First Convictions In Libor Case May Embolden White-Collar-Crime Prosecutors


A jury in New York City yesterday found two former London traders guilty in the first convictions in the U.S. stemming from the global investigation into the rigging of an interest rate benchmark known as Libor, reports the New York Times. The verdict against Anthony Allen and Anthony Conti after less than a day and a half of deliberation was a surprisingly quick victory for the Justice Department as it makes a renewed effort to prosecute individuals for financial crimes. The conviction of the two British citizens was the product of a long-running push by regulators and law enforcement in several countries to investigate the manipulation of Libor, the London interbank offered rate. Libor is a benchmark used by banks to set interest rates on mortgages, credit cards and other kinds of loans.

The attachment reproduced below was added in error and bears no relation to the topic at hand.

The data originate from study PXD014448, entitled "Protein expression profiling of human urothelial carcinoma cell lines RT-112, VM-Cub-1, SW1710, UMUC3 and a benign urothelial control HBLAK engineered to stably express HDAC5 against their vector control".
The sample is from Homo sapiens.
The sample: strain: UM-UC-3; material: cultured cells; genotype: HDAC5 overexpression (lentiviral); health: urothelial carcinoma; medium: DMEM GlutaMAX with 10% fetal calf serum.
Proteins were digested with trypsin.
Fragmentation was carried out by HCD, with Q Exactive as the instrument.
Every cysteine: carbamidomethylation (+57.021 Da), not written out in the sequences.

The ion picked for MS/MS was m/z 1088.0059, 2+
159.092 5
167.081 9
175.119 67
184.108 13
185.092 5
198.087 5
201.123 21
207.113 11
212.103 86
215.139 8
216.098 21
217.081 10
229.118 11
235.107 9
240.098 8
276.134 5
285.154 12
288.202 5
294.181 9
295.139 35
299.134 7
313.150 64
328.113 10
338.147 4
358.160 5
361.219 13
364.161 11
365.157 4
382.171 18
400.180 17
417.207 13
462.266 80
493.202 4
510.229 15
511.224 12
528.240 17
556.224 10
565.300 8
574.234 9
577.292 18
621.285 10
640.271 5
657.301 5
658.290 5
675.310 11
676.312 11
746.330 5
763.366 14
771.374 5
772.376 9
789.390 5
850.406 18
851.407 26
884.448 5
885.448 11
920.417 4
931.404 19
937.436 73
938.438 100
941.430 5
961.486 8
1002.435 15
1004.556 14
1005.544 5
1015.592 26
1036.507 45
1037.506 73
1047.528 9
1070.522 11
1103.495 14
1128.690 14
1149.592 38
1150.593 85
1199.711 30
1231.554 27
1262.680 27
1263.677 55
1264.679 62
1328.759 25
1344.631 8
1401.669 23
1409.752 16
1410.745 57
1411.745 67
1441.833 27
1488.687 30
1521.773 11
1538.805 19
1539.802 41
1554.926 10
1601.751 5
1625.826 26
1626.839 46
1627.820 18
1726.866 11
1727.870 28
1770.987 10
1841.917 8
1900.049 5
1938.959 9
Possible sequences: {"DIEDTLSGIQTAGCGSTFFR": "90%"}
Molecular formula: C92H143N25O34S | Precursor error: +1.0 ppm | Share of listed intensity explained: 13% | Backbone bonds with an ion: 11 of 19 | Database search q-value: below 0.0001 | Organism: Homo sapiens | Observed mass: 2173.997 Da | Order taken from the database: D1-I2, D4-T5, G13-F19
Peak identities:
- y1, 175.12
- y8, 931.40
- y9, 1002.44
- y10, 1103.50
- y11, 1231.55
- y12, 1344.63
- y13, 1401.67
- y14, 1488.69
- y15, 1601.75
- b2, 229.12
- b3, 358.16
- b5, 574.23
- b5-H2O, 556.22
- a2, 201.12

Leslie Caldwell, the assistant attorney general of DOJ’s criminal division of the Justice Department, said, “Today's verdicts illustrate the department's successful efforts to hold accountable bank executives responsible for this global fraud scheme.” DOJ has sought to counter the sharp criticism from many quarters that it has been reluctant to bring cases against Wall Street executives, even for the abuses that led to the financial crisis of 2008. The new convictions may embolden prosecutors as they weigh whether to bring cases against individuals in the currency manipulation scandal. “The Libor cases have been a symbol of the department's commitment to taking on the major banks,” said University of Virginia law Prof. Brandon Garrett. “I think it was very important for the government to show that both individuals and the corporations will be held criminally accountable.”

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